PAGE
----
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29 Jan 2021

What is the difference between polled and scurred?

Can polled cows make a difference in your herd? If you want to save money on dehorning and achieve better animal welfare routines, then the answer is “Yes”.

In this article, we will explain if a polled bull can have horns and how polledness and scurs are different from one another. We will also look at how two different genes control polledness and the scurred condition in cattle. 


Focus on polledness

Horn is a kind of bone growth from the cranium and it can have many different designs. They can be small or big, curved or straight and bend in different directions.

The variation is breed specific which indicates that it is controlled by genes. If the horn is missing, it is called polled. In some cattle breeds, the polled gene has been a part of the breeding program for many years; hence, many of the animals in the breed are polled. In other breeds, the polled gene is not observed.

Research indicated that the polled trait is controlled by one pair of genes. As in the case of human beings, in cattle, each individual has two copies of most of the genes, and one of the copies is passed along to the offspring.  

A calf inherits a gene from the mother (dam) and one from the father (sire). In this case, a gene for polledness or horns from each parent. A polled animal that has inherited one polled gene and one horned gene from the parents is called heterozygotic polled, while an animal which has inherited two polled genes from the parents is called homozygotic polled.

A dominant gene

The polled gene is dominant over the horned gene. If an animal inherits the polled gene from just one of the parents, the animal will be polled. This gives a great opportunity to breed many polled animals fast. But how is the polledness inherited from generation to generation?

In the figure, you can see that the mating of a homozygotic polled (PP) animal with a horned animal (hh) will only give polled animals.

The “P” shows the polled gene, while the “h” shows the horned gene. If the animal just has one polled gene (P), it will have no horns.

If the horned animal (hh) instead is mated with a heterozygotic polled (Ph) animal, only half of the offspring will on average be polled.  It becomes a bit more complicated if two heterozygotic polled animals are mated. In this case, 75% of the offspring will be polled and out of the them, 1/3 will be homozygotic polled (PP).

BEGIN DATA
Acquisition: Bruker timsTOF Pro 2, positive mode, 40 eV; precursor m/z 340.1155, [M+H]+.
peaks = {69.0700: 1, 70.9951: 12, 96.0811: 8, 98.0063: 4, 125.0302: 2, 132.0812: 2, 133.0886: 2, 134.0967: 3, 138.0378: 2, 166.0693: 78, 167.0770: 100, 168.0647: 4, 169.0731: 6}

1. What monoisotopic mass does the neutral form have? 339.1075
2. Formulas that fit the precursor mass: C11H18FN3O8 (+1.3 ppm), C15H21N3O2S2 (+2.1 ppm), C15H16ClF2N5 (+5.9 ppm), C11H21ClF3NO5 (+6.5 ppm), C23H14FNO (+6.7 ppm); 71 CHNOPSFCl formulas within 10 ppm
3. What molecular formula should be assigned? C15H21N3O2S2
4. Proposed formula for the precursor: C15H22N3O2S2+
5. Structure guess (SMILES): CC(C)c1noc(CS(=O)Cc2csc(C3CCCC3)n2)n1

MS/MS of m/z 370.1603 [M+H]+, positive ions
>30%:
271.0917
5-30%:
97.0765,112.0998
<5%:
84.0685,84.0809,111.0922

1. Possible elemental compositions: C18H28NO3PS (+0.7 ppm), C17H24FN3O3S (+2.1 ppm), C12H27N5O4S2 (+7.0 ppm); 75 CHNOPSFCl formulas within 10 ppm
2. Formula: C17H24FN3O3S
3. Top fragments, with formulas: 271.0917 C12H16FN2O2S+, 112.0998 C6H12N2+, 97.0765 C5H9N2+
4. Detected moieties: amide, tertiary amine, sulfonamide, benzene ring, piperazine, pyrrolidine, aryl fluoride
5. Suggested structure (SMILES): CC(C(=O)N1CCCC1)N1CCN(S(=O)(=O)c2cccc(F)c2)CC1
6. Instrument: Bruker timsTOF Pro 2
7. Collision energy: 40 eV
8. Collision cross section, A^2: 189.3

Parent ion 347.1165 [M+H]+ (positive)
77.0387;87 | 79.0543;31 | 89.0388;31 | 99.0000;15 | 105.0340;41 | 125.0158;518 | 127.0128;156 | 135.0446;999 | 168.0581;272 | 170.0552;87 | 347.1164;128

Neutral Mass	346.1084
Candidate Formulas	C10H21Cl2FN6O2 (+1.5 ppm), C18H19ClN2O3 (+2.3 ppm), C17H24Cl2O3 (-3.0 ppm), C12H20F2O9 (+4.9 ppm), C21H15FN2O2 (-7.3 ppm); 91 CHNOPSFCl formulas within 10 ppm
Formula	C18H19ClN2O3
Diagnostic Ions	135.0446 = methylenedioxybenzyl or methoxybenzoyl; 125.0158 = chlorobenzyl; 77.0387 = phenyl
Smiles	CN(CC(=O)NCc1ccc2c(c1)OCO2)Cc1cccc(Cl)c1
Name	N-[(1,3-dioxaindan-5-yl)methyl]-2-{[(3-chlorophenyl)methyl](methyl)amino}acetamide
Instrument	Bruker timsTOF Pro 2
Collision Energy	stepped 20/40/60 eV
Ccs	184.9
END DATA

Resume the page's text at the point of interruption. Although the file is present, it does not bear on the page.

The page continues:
When a homozygotic polled (PP) animal is mated with a heterozygotic animal (Ph), all the offspring will be polled and half of the offspring will be homozygotic polled.  



Scurs are less common on cows

Scurs are a kind of horn and they can have many different forms, but they grow slower than a normal horn. However, scurs do not normally grow on the cranium, so they are loose if you hold and move the “horns”.

There’s no test for scurs, so to be sure, it is necessary to perform a scan of the cranium and the horns. The reason is that some scurs will crown a small bit to the cranium, so they do not move when you try to move them.

The good thing for you, as a farmer, is that bulls much more often have scurs than cows do, and that polledness affects scurs.

To make it simpler, we start to reduce the number of animals where scurs have an effect. If the animal has two horned genes and therefore is horned or two polled genes and therefore is homozygotic polled, scurs have no effect.

The scurred condition has an effect when the animal has one polled gene and one horned gene, and therefore is heterozygotic polled (Ph).

Scurs are controlled by one pair of genes like polledness. If the animal has two genes for Scurs (Sc-Sc), both male and females will get scurs. On the other side, if the animal does not have any genes for scurs (sc-sc), the animal will not get scurs and will be totally polled.

If the animal has one gene for scurs and one normal gene (Sc-sc), the animal is heterozygotic for scurs. In this case, there will be a difference between males and females. The males will, in this case, get scurs, while the females will not get scurs and therefore will be totally polled. In table 1, you can see an overview of scurs and polledness.

Gene pair in the animal






PP Scsc



PP scsc



Ph ScSc



Ph Scsc



Ph scsc



hh ScSc



hh Scsc



hh scsc




Why are there polled bulls with horns?

Scurs is the reason why some of the polled bulls have “horns”, but in your herd, most of the polled females will be totally polled.

Next time you see a picture of a polled bull with horns, please remember those are scurs, and therefore, he can still give polled offspring.

Can a polled bull have horns? No, he can’t have horns. However, the polled bull can have scurs which look like horns. Remember that a polled bull with scurs still gives the polled gene to 50% of his offspring, and they will be polled, but some of them can have scurs.       

In VikingGenetics’ breeding programmes for VikingHolstein, VikingRed and VikingJersey, there is focus on polledness. Reality has shown the benefits farmers can get out of polled genetics. Those advantages can be seen in the bottom line when dairy farmers avoid investing in dehorning. On the other hand, using genetics from polled bulls also counts as a good animal welfare practice.


Jakob Lykke Voergaard

Product Manager VikingRed